The Giza Death Star Revisited: A New Steemit Novel Chapter 9

in #writing5 years ago

The Giza Death Star Revisited: A Novel Based on the Work of Joseph P. Farrell


©2017 by Carl Joseph DeMarco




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Prev. Chapters: Ch. 1, Ch. 2, Ch. 3, Ch. 4, Ch. 5, Ch. 6, Ch. 7, Ch. 8

Chapter 9


Frank and Melissa Shorley were both former students of Dr. Faro’s. After graduating from SDSU, they tied the knot and bought a large tract of land in the Nevada desert with an inheritance. There they intended to develop Tesla technology for industrial and consumer use. The wide-open spaces in the Nevada desert not only afforded them a measure of privacy, if not secrecy, for their work, it allowed for plenty of margin for error in case any energy experiments got out of hand. They didn’t want to go around killing livestock or people if they screwed up.

They were out in the desert playing with a large impulse magnifying transformer one bright summer day when such a screw up occurred. An impulse magnifying transformer is a device that shocks local systems into non-equilibrium with huge electrical discharges. It was discovered by accident, as so many things are, during World War II at a humongous arc welding facility built by the Navy.

In fact, this is one of the strangest events in the history of science ever recorded, and yet largely unknown. With the war in full swing the Navy was under enormous pressure to produce ships. They built a huge facility for arc welding armor-plated hulls. It was powered by huge capacitor banks that were so powerful, workers could not be in the capacitor room while the welders were active. When the welds were sparked, the incredibly high voltage released a storm of X-rays. But that wasn’t all.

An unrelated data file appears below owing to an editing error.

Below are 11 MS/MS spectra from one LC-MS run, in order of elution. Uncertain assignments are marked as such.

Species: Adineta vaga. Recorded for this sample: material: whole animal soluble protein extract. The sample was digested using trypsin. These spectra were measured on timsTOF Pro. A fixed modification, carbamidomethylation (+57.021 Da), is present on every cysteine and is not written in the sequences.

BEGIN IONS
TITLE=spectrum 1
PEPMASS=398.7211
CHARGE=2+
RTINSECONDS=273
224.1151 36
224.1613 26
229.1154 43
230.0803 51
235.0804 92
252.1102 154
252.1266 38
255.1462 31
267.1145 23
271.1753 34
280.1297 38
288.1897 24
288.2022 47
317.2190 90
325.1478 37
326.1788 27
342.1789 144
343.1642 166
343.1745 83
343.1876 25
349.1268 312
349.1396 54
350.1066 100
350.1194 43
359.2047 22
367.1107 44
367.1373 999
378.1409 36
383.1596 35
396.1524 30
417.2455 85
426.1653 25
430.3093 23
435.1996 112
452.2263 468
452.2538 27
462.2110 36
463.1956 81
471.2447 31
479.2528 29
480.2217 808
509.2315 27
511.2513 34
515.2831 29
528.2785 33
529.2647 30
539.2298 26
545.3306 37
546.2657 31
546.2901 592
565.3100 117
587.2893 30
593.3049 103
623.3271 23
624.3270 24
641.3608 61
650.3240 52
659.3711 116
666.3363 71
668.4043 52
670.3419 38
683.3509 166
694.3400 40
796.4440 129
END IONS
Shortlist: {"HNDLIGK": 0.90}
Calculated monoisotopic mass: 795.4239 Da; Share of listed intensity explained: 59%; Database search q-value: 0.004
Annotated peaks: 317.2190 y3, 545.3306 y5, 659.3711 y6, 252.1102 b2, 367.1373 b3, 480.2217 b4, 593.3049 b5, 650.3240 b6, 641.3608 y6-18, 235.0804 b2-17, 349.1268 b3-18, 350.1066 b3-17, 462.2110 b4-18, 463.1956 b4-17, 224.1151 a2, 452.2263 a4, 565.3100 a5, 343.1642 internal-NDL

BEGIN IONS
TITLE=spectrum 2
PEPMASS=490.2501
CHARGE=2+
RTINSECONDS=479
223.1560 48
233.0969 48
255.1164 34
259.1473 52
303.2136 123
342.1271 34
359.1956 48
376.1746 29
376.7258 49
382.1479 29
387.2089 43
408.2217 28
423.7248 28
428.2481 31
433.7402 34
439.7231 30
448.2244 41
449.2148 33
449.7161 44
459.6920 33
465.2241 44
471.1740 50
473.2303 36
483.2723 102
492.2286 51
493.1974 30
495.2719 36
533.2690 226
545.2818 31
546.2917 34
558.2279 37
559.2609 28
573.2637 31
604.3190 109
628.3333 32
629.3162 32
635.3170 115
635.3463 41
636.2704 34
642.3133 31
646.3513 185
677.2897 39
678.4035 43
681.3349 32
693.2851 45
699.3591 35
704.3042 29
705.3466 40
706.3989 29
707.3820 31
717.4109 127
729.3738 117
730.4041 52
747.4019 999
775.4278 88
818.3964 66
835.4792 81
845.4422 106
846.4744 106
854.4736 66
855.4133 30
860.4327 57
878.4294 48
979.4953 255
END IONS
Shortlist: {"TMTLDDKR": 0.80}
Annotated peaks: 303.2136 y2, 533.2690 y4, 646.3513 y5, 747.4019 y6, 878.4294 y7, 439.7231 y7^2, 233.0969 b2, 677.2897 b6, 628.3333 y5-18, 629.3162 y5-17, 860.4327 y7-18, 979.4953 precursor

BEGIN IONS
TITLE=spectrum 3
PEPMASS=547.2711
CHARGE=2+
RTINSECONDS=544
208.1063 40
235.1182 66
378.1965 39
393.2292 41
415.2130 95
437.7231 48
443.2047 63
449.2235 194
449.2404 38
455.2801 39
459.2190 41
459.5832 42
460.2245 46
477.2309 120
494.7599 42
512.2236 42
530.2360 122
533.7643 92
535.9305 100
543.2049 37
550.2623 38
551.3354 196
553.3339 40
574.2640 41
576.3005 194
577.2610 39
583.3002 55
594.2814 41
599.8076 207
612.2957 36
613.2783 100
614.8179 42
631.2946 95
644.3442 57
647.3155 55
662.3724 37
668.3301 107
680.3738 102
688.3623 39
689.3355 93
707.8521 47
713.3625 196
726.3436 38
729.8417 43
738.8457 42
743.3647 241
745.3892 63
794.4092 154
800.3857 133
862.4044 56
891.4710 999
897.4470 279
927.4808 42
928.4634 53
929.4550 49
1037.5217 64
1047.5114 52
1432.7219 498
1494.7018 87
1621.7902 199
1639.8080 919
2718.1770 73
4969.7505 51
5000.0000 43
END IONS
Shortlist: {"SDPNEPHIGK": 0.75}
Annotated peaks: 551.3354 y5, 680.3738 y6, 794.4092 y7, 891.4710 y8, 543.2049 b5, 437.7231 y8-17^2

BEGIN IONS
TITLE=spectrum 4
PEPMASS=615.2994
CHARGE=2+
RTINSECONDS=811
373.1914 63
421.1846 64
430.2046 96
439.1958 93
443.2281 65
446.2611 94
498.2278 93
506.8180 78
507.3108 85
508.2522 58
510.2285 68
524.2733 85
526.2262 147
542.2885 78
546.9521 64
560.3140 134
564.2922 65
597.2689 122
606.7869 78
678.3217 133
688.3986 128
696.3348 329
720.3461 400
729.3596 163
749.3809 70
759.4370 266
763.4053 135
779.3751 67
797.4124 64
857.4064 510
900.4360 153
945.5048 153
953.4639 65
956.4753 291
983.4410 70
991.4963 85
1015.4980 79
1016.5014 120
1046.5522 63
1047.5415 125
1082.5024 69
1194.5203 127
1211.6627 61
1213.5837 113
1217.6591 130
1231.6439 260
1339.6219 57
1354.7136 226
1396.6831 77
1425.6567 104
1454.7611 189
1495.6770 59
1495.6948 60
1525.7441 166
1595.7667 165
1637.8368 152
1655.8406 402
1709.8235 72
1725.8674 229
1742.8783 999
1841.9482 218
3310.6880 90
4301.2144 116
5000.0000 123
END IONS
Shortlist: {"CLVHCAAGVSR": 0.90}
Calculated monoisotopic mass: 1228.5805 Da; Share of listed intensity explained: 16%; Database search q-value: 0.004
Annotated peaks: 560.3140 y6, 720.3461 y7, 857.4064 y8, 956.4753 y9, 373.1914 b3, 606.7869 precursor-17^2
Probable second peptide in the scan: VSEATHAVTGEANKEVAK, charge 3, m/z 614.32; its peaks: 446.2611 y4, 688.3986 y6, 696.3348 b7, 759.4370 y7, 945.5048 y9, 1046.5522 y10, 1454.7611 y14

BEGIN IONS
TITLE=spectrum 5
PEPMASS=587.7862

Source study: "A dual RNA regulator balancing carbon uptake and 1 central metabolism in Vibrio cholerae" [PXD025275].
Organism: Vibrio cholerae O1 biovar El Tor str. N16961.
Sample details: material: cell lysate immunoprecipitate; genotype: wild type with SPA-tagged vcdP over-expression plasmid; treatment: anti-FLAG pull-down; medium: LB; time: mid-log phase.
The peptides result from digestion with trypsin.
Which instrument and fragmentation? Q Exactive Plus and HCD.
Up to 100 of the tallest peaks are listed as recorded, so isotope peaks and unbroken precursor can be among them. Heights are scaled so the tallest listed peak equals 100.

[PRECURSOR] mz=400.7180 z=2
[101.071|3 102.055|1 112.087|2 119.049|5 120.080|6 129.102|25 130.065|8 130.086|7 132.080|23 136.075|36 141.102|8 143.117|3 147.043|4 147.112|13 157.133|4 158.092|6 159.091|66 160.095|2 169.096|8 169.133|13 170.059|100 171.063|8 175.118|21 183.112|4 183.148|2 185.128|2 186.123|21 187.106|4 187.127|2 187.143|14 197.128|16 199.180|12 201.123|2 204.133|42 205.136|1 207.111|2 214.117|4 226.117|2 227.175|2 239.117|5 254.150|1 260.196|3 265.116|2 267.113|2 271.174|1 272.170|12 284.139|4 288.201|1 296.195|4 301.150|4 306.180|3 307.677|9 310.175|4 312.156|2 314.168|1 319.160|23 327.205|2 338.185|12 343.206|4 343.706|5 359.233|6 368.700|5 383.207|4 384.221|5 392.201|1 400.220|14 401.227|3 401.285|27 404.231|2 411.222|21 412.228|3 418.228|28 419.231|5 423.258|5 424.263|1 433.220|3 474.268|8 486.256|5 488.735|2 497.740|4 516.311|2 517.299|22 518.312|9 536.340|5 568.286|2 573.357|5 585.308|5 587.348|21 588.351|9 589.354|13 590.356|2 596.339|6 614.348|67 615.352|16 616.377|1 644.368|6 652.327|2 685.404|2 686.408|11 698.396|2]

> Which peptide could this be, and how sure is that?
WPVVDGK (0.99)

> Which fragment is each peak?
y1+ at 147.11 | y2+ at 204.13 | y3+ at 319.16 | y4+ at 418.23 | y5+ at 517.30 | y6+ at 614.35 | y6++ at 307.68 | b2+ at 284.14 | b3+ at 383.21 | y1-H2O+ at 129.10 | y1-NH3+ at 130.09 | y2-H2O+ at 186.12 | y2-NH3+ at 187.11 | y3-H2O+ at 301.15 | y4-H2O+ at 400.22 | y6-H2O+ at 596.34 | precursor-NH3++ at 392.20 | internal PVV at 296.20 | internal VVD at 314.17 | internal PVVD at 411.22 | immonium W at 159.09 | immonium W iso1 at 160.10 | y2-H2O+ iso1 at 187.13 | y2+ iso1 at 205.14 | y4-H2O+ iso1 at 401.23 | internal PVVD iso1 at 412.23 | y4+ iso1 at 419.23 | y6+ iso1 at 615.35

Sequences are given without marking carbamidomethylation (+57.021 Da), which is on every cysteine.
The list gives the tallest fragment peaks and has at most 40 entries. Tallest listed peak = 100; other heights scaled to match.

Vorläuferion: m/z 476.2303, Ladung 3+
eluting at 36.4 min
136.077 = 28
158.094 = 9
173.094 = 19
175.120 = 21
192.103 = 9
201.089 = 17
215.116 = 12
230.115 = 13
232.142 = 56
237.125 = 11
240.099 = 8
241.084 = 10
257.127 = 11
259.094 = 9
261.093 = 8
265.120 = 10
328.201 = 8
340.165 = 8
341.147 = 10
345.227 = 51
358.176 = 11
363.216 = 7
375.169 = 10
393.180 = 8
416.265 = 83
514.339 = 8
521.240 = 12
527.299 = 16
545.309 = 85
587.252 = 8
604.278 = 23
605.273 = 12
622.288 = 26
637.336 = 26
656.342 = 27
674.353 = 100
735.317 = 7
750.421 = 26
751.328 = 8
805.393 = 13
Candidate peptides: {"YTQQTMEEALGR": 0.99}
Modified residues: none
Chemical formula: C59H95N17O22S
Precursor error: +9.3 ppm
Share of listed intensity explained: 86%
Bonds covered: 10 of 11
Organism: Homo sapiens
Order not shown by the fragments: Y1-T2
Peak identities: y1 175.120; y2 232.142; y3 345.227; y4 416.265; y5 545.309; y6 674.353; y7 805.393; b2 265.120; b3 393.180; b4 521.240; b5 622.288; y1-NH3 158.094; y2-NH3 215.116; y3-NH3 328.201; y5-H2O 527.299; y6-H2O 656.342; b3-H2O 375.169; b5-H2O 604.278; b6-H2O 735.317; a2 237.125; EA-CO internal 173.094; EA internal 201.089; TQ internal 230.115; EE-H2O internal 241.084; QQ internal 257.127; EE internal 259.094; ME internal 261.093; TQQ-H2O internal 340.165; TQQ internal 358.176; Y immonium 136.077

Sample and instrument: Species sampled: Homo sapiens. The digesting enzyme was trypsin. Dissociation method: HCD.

Strange and inexplicable phenomena occurred. During the electrical blast from the welders, an “optical blackout” occurred. At first this was attributed to retinal bleaching, a natural biological response to sudden flashes of intense light. This explanation fell apart when the Navy’s investigators realized it would also show up on film.

But it didn’t stop there. Workers reported that tools left in the capacitor room would disappear without a trace during the blackouts. They would go into retrieve the tools once it was safe, and the tools would be gone! The Navy, having little tolerance for woo-woo, set out to test these reports. Investigators deliberately placed objects in the room and filmed what happened. Lo, and behold, the objects vanished in the blackouts! At first they thought the objects were being vaporized by the X-rays, only no trace gases from their vaporization remained in the room either.

The Navy called in Thomas Townsend Brown, who the Navy apparently considered more of an expert in weird, freaky space-time warp phenomena than Einstein. Brown himself had had a very interesting career at Caltech and Kenyon College and went on to perform incredible sorts of scalar research in gravity for the Navy before the war.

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Thomas Townsend Brown